IUCN threat status:

Not evaluated

Comprehensive Description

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Description

This perennial sedge consists of a tuft of low sterile shoots, from which arises one or more taller fertile shoots. The fertile shoots are leafy culms with terminal inflorescences; they are about 3-5' tall. The stout culms of fertile shoots are unbranched, bluntly 3-angled or terete (circular in cross-section), medium green, longitudinally veined, and glabrous. About 5-9 alternate leaves occur primarily along the lower half of each culm. The blades of these leaves are up to ½" (12 mm.) across and 2' long; they are ascending to widely spreading. The blades are medium green, glabrous, and longitudinally indented or furrowed. The leaf sheaths are medium green, longitudinally veined, glabrous, and closed. Sometimes small cross-veins interconnect the longitudinal veins on the culms and sheaths. The leaves of infertile shoots are similar to the leaves of fertile shoots, except the former are somewhat smaller than the latter and more evergreen. Each fertile culm terminates in an irregular compound cyme of spikelets spanning about 3-6" long and similarly across. This compound cyme has several ascending to drooping branches that are slender, green, and either glabrous or scabrous. These branches terminate in small clusters of 3-12 spikelets that are either sessile or pedicellate (usually the latter). One or more ascending to drooping branchlets originate from many of these spikelet clusters to terminate in either individual or secondary clusters of 2-10 spikelets that are either sessile or pedicellate (usually the latter). These branchlets are similar to the branches of the inflorescence, except they are more slender. Individual spikelets are about 4-7 mm. long, 2.5–3.5 mm. across, and more or less ovoid in shape; they are reddish brown, brown, or blackish brown at maturity and more or less covered with persistent woolly hairs. Each spikelet consists of a dense head of perfect florets and their scales in several overlapping series. Individual scales are about 1.5–2 mm. long, lanceolate to ovate in shape, and brown-membranous. Each perfect floret has a tripartite style, 3 stamens, and an ovary; each floret is partially hidden by its scale. At the base of the compound cyme, there are 3 or more large leafy bracts. Underneath the branched divisions of this cyme, there often occurs much smaller bractlets. The blooming period occurs from late summer to early fall, lasting about 1-2 weeks for a colony of plants. The florets are cross-pollinated by the wind. Afterwards, the florets are replaced by tiny achenes that are 0.5–1 mm. long and about one-half as much across. These achenes are pale brown, bluntly 3-angled, and pointed at both ends; each achene is surrounded by 6 long bristles (or hairs) that are reddish brown, curly, and persistent. It is the exerted bristles of the many achenes in the spikelets that provide them with their woolly appearance. The root system is fibrous and short-rhizomatous. Wool Grass often forms colonies of plants.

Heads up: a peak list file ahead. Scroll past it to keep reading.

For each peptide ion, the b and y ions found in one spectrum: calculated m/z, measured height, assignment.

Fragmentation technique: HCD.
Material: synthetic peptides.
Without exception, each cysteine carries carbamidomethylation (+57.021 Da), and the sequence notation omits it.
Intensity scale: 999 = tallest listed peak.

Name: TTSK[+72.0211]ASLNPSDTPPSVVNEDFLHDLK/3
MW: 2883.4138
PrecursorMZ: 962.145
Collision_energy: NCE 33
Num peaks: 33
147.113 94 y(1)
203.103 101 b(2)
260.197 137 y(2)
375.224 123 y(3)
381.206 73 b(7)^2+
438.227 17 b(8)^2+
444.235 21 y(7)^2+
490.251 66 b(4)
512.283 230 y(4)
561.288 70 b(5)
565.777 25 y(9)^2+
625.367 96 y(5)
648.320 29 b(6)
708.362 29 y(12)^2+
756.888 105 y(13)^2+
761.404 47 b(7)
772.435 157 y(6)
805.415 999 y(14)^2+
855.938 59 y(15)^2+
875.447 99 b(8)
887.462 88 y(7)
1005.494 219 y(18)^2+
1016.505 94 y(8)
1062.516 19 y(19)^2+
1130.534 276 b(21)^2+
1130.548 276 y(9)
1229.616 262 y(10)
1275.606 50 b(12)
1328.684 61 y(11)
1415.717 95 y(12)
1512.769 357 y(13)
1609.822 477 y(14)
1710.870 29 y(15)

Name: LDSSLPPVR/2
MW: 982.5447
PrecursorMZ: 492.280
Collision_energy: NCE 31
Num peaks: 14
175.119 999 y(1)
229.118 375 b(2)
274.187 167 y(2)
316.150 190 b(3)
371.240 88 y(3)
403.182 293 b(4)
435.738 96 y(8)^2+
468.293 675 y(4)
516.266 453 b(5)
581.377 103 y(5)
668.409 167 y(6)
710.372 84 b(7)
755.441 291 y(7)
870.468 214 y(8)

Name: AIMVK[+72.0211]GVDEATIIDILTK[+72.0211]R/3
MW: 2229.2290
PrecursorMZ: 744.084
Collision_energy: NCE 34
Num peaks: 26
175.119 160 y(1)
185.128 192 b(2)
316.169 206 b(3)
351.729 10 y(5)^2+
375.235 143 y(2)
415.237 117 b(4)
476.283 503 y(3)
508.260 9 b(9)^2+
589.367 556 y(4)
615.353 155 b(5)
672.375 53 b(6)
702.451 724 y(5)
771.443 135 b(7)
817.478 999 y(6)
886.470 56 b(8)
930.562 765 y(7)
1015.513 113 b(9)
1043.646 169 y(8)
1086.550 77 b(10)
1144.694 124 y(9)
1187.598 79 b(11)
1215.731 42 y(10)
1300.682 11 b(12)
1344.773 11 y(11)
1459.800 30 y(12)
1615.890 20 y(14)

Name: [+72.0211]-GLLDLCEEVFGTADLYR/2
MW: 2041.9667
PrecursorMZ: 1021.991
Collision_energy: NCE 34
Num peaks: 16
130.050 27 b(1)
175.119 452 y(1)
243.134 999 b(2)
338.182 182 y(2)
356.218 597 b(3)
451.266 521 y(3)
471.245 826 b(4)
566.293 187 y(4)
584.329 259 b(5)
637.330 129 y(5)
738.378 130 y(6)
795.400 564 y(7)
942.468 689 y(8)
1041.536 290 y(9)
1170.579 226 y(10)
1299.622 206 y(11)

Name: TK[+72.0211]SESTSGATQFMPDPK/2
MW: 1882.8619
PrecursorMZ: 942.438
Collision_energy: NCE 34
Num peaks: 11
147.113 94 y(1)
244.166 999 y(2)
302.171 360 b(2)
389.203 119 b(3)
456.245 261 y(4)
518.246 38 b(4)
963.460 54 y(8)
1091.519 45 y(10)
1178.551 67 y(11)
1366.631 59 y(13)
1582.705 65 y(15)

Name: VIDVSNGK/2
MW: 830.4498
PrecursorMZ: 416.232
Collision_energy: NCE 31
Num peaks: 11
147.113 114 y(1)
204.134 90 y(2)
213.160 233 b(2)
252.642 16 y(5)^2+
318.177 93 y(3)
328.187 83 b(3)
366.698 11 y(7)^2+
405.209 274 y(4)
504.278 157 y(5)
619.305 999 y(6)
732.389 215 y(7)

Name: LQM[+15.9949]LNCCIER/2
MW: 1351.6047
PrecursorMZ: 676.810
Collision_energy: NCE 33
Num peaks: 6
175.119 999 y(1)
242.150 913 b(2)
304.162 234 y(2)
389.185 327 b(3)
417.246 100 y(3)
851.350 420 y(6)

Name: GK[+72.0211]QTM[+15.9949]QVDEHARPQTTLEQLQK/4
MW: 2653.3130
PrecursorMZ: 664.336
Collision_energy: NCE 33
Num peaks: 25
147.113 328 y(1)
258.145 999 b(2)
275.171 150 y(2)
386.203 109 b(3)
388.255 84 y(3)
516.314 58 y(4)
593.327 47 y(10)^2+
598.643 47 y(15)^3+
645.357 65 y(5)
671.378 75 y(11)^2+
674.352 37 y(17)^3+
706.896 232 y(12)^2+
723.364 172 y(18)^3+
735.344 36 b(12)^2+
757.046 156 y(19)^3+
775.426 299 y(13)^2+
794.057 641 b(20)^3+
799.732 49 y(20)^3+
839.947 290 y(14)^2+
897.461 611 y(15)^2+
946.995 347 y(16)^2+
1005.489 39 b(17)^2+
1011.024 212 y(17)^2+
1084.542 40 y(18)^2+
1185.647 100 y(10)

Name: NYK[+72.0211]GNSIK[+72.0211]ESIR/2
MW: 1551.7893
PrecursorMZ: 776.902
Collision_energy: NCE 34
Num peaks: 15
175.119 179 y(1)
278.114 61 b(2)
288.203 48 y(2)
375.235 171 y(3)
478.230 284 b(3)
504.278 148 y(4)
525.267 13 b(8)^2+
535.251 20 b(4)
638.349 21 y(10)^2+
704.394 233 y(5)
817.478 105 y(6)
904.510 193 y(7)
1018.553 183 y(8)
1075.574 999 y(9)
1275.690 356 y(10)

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© John Hilty

Source: Illinois Wildflowers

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